Adopting siblings with additional health needs - James and Bobby's story


We first started our adoption journey in 2018 then took a break and came back to it in 2019. In training, the adoption team highlighted that there were children looking for their forever family who had additional and complex needs, not only what I would call ‘mainstream’ children.

We were asked what kind of children we envisaged adopting, what they might look and be like. Most people tend to think of ‘mainstream’ children but don’t envisage the children in the system with additional needs who need a loving home and family. This sense tends to develop over time. We are both open-minded people and after a lengthy conversation we decided we were able to offer more to siblings with additional needs.

When we first saw our children’s profiles our hearts melted. We could see our oldest child, our daughter Anna, who was two, had complex health needs, but that didn’t put us off. We felt it was important to read the child’s profile thoroughly and not to be put off; ask questions and try to understand the children’s backstory.

Almost six months passed from when we first saw the children’s profiles to meeting them for the first time. We met our children for a care needs review on our son Nick's first birthday and had an insight into their daily needs. We felt a real sense of connection with them and it helped that we had read the report before we met them, it felt less daunting. We played with them with their toys and spent time with them and went away feeling overwhelmed with excitement.

We started introductions over a 10 day period and then day eight and nine we had two nights of sleepovers, so we had lots of time to spend with them, getting to know them, before placement.

The children came to live with us and for the first two weeks they were as good as gold, as if they were on holiday, but after that we had a tough few weeks. Our social worker offered some solutions and we were able to access a disability social worker who could support us and help us understand challenging behaviour in children with disabilities. This helped us to understand and address some of their behaviours, what they were trying to communicate and where this had come from. This has massively improved their behaviour and we feel much more confident as parents. I would recommend it.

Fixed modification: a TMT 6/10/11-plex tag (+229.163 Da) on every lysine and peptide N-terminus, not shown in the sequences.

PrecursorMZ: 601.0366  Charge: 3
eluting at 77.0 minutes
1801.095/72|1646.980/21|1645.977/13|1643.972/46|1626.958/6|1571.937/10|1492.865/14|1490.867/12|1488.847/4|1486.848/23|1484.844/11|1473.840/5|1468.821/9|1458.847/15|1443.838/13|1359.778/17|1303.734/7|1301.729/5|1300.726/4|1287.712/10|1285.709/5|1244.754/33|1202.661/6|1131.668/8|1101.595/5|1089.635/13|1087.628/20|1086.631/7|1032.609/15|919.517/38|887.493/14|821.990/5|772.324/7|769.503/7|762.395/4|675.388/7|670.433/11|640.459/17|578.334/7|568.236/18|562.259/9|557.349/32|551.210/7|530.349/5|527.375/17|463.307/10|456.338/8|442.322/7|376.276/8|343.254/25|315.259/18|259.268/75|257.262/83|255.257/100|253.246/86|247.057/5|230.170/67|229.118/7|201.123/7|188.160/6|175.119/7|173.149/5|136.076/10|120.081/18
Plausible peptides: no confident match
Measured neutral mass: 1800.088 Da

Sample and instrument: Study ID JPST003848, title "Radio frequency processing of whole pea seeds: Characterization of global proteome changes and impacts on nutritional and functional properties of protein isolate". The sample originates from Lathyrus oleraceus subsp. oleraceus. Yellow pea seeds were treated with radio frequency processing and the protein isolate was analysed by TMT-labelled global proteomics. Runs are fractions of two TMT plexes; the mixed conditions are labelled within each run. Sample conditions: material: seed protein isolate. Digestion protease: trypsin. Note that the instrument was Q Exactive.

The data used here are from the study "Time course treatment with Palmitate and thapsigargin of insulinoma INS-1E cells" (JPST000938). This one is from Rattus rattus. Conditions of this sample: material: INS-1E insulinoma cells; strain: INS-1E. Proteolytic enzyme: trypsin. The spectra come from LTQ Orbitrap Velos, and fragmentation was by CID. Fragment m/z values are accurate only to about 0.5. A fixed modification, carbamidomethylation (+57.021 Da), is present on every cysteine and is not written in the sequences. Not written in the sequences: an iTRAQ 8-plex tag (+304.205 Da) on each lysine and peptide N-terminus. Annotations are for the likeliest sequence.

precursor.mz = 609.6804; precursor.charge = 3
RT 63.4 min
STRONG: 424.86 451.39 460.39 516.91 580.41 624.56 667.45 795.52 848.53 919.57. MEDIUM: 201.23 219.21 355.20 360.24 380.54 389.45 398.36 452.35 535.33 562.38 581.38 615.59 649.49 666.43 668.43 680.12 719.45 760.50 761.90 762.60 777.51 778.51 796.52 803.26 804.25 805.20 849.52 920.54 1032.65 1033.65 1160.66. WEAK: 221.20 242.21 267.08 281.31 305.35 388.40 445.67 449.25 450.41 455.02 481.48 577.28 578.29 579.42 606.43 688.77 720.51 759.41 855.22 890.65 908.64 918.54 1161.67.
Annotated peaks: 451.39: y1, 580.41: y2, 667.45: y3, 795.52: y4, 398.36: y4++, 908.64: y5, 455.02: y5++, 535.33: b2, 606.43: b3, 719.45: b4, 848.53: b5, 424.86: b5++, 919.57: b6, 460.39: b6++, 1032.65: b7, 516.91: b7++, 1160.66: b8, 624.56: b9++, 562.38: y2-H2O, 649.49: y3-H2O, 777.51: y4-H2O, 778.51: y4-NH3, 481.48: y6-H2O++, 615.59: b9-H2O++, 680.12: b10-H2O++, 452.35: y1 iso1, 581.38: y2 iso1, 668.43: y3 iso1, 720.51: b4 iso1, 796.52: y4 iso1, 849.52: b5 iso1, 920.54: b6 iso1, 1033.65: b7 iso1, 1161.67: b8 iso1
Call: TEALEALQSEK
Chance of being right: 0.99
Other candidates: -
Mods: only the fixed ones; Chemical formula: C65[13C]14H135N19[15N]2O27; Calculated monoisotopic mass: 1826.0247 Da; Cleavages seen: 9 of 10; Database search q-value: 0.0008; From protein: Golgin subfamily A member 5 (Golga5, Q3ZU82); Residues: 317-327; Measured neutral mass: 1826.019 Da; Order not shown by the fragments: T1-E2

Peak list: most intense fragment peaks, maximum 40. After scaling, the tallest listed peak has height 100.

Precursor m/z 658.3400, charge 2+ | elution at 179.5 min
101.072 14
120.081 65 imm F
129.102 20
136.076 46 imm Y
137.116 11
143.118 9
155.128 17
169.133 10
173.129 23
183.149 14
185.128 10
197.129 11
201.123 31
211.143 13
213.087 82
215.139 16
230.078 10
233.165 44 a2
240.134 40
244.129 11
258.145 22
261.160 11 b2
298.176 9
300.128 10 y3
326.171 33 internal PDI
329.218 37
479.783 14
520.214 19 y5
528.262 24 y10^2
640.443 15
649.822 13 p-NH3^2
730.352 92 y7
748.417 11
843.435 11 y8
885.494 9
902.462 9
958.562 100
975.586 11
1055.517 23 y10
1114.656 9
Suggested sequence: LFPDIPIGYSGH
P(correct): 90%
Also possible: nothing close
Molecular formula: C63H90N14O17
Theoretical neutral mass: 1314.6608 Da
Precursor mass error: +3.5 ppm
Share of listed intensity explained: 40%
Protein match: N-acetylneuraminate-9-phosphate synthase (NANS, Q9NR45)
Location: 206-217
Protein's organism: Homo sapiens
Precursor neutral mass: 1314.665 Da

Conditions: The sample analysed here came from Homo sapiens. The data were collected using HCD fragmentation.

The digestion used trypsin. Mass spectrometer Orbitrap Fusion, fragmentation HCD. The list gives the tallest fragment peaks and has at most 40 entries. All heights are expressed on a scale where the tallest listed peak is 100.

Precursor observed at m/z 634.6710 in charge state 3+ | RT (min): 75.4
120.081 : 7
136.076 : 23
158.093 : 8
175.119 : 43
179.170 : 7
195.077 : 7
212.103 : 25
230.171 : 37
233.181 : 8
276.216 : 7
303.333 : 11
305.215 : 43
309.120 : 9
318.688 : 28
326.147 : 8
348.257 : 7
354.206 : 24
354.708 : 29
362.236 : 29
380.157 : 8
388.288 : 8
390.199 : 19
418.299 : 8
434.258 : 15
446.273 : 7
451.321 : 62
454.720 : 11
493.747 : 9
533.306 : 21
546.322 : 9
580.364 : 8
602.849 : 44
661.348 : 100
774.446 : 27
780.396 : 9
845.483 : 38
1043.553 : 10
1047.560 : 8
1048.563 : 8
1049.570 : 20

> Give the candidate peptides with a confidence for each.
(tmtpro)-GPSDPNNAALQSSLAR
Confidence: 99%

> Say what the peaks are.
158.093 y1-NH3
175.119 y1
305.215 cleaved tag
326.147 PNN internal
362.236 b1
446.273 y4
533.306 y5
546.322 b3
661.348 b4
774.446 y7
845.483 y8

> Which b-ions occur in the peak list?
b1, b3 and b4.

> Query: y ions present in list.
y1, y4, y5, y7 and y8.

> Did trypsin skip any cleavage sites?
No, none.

Anna was two when she came to us and has global neurological delay and while she’s coming up to three now she doesn’t meet her chronological age. So although she could sit unaided she was unable to walk. Now she can scoot around on her bottom and can ‘sofa surf’ by pulling herself up on the furniture. She will take steps holding our hands but doesn’t have the core balance to do this unaided.

When we first met Anna she didn’t talk and dribbled constantly. Now she hums and sings and if you ask her something she will answer in her own way, when she chooses to! She is very intelligent and knows how to play with things and get what she wants. She really has come on in leaps and bounds and is a much happier girl. Although she is fed via a gastrostomy, she is beginning to tolerate sips of water and can swallow soft yoghurt. Her difficulty eating and swallowing is due to muscle weakness in her oesophagus. Our hope is that in the future she will be able to sit at the dinner table and take a mouthful of food and feel included, as this is an important part of her socialisation and development.